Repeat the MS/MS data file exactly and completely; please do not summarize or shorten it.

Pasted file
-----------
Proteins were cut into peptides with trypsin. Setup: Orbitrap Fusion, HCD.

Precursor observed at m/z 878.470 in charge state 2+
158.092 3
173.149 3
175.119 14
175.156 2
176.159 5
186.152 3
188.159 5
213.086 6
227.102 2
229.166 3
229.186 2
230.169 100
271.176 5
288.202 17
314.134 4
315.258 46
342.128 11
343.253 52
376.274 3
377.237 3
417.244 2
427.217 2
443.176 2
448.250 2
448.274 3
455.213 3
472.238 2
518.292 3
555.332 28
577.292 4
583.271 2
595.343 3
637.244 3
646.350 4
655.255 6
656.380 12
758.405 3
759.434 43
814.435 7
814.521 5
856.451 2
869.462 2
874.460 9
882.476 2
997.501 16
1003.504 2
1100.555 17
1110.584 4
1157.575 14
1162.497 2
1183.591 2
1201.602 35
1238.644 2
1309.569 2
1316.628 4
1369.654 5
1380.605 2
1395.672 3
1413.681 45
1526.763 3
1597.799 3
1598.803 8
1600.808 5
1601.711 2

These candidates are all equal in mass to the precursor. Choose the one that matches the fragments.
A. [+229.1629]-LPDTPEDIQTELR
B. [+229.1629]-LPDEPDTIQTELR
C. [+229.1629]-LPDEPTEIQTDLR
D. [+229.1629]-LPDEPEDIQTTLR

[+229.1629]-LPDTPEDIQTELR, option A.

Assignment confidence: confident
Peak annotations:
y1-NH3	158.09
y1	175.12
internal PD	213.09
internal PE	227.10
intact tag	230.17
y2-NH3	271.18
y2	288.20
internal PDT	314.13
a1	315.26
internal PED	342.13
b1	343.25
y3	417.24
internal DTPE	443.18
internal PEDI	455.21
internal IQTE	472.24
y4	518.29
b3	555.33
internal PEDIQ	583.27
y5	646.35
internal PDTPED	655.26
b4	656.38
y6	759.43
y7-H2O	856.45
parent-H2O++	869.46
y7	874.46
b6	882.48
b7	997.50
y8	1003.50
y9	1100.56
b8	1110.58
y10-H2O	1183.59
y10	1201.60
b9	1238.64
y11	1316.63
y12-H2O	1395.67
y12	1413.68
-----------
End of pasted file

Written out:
Proteins were cut into peptides with trypsin. Setup: Orbitrap Fusion, HCD.

Precursor observed at m/z 878.470 in charge state 2+
158.092 3
173.149 3
175.119 14
175.156 2
176.159 5
186.152 3
188.159 5
213.086 6
227.102 2
229.166 3
229.186 2
230.169 100
271.176 5
288.202 17
314.134 4
315.258 46
342.128 11
343.253 52
376.274 3
377.237 3
417.244 2
427.217 2
443.176 2
448.250 2
448.274 3
455.213 3
472.238 2
518.292 3
555.332 28
577.292 4
583.271 2
595.343 3
637.244 3
646.350 4
655.255 6
656.380 12
758.405 3
759.434 43
814.435 7
814.521 5
856.451 2
869.462 2
874.460 9
882.476 2
997.501 16
1003.504 2
1100.555 17
1110.584 4
1157.575 14
1162.497 2
1183.591 2
1201.602 35
1238.644 2
1309.569 2
1316.628 4
1369.654 5
1380.605 2
1395.672 3
1413.681 45
1526.763 3
1597.799 3
1598.803 8
1600.808 5
1601.711 2

These candidates are all equal in mass to the precursor. Choose the one that matches the fragments.
A. [+229.1629]-LPDTPEDIQTELR
B. [+229.1629]-LPDEPDTIQTELR
C. [+229.1629]-LPDEPTEIQTDLR
D. [+229.1629]-LPDEPEDIQTTLR

[+229.1629]-LPDTPEDIQTELR, option A.

Assignment confidence: confident
Peak annotations:
y1-NH3	158.09
y1	175.12
internal PD	213.09
internal PE	227.10
intact tag	230.17
y2-NH3	271.18
y2	288.20
internal PDT	314.13
a1	315.26
internal PED	342.13
b1	343.25
y3	417.24
internal DTPE	443.18
internal PEDI	455.21
internal IQTE	472.24
y4	518.29
b3	555.33
internal PEDIQ	583.27
y5	646.35
internal PDTPED	655.26
b4	656.38
y6	759.43
y7-H2O	856.45
parent-H2O++	869.46
y7	874.46
b6	882.48
b7	997.50
y8	1003.50
y9	1100.56
b8	1110.58
y10-H2O	1183.59
y10	1201.60
b9	1238.64
y11	1316.63
y12-H2O	1395.67
y12	1413.68